School-Age Children – are better able to understand what has happened and that death is permanent. They may have unrealistic reactions to death, may blame themselves for what has happened or worry that others will die. Provide honest facts and information about the death. Help them express themselves through art or writing and help them label their feelings such as “sad”, “stress”, “overwhelmed”.

Adolescents – may have the same understanding of death as adults have though perhaps not the experience with death and grief. Give adolescents time and space to work out their feelings. Allow them their privacy, but don’t let them withdraw too much. Involve them in decisions and conversations about the death. Let them know you are available if they need to talk. Help them figure out what they can do that is meaningful to them. They may want to channel them into a community project or some act of charity so they feel like they are taking a positive action. It is be helpful to invite children of all ages to write or draw their positive feelings and memories about the person who has died. Open-ended questions such as, “What are some of your favorite memories with this person?” or “What is the thing you are most grateful to have shared with this person?” are ways in which children can express themselves and build memories about the person who died.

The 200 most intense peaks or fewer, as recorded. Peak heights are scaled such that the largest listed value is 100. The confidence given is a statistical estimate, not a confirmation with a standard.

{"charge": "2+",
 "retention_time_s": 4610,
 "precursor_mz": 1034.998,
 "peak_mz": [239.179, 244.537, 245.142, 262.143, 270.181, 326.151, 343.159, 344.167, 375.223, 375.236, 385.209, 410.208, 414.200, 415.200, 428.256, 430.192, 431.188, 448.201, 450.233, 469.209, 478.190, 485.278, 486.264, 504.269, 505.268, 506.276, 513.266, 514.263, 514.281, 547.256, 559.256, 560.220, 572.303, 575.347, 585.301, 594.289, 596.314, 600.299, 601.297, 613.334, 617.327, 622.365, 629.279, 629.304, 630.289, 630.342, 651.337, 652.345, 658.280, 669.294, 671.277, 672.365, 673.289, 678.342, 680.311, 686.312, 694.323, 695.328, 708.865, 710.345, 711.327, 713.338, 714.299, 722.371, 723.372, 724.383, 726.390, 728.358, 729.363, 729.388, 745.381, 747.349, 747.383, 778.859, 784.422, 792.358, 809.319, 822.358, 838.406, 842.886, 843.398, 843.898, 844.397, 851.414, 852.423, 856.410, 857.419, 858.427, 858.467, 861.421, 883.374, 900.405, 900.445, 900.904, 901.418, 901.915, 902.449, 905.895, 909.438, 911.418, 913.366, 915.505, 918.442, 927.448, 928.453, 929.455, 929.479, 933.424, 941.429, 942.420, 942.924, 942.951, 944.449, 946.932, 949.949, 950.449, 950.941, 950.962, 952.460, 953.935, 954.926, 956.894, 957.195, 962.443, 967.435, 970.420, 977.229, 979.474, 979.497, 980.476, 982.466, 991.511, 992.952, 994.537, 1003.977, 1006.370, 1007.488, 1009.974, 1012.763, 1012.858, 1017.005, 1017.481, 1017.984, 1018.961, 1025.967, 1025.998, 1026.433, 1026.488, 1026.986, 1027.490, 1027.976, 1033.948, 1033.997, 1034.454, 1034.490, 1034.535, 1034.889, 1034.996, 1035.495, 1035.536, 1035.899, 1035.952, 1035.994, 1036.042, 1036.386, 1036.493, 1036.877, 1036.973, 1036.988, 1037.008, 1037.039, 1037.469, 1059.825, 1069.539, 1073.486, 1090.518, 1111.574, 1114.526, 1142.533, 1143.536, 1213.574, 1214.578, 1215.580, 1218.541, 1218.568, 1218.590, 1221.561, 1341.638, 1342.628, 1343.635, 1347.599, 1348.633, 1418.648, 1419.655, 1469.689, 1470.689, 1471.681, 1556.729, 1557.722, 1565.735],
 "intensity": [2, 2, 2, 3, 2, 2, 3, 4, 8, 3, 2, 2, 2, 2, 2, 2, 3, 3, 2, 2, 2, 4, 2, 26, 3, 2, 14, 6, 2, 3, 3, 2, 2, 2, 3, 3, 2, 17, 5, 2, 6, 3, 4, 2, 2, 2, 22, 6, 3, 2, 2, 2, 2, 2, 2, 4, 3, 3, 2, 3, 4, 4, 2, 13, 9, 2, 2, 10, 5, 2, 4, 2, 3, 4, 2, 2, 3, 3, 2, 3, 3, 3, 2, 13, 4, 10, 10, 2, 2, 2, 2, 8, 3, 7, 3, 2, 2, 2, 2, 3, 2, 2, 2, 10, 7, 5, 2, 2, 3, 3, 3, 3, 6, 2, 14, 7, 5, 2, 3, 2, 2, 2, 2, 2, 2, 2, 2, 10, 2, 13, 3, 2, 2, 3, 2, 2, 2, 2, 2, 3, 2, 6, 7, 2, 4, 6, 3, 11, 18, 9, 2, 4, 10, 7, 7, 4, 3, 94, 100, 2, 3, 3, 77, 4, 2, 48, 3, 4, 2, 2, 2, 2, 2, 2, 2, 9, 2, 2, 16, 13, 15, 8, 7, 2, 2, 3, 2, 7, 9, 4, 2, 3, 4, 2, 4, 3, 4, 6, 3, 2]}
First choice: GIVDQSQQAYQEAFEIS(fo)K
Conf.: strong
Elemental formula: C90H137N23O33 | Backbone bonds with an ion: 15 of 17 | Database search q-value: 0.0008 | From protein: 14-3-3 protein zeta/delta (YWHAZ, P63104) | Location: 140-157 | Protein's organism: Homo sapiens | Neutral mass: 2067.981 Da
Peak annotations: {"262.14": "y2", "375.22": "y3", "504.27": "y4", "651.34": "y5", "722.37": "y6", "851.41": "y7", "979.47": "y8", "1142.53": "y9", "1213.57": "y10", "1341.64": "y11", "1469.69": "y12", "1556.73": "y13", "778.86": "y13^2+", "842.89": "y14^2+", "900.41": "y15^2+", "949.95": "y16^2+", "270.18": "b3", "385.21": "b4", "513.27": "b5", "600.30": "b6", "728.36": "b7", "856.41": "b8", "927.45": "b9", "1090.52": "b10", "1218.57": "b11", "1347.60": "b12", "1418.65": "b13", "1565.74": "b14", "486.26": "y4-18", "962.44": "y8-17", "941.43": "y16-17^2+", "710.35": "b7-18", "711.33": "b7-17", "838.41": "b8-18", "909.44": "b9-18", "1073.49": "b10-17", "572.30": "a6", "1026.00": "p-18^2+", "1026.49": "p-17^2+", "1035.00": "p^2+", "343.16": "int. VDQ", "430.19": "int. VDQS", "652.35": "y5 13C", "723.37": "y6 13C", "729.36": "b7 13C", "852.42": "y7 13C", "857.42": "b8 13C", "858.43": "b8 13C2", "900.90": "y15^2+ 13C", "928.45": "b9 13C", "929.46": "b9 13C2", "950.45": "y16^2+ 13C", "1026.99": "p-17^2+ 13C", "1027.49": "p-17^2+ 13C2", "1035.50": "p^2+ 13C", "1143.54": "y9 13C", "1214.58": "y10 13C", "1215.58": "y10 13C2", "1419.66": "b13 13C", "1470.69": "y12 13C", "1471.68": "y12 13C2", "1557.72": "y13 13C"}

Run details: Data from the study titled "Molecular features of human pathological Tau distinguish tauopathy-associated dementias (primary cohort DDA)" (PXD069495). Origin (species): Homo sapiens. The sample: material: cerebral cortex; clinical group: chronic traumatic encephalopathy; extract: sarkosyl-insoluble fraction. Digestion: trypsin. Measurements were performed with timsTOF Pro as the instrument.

Lisa Buksbaum is the CEO & Founder of Soaringwords, a non-profit charity devoted to helping millions of ill children and their families to heal. She started the organization after three experiences with death and illness in her family. To date it has helped 250,000 children and families to “Never give up!”  Visit soaringwords.org



Rachel Gorman is the Director of Hospital Outreach and Wellness Education at Soaringwords. She is a certified Child Life Specialist with over 20 years experience working with children and families at leading hospitals. Rachel has taught at Bank Street Graduate School of Education.

How to Talk to a Parent Whose Child has Died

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  • Never say “I know just how you feel.” A well-intentioned comment like this is actually hurtful because it suggests that the parent’s feelings are somehow generic rather than totally unique based on their life experience, their child’s unique character and circumstances, and the relationship they shared. The old language may not work during a parent’s time of grief, instead of saying, “hi, how are you?” instead say something like, “I am thinking about you today.”
  • Never try to “fix it” or justify it. You cannot change the reality that their child has died. The most common well-meaning phrases – “It’s God’s will”  or  “She’s with God now”  can also be jarring when a parent has to mourn the death of their child. Listen to them. Let them express their feelings. Validate their feelings and grief so that they can experience it, process it, and begin to heal.
  • Never pretend that the child did not exist. Not mentioning the child’s name can actually be hurtful for a grieving parent. It can be reassuring for parents to know that other people hold special memories or recollections about a child who has died. It can also be healing for a parent to talk about a child who has died and share something about the child’s essence or an experience from the child’s life, as it validates the child’s existence.  You can acknowledge the child by name. Share your impressions when appropriate and positive.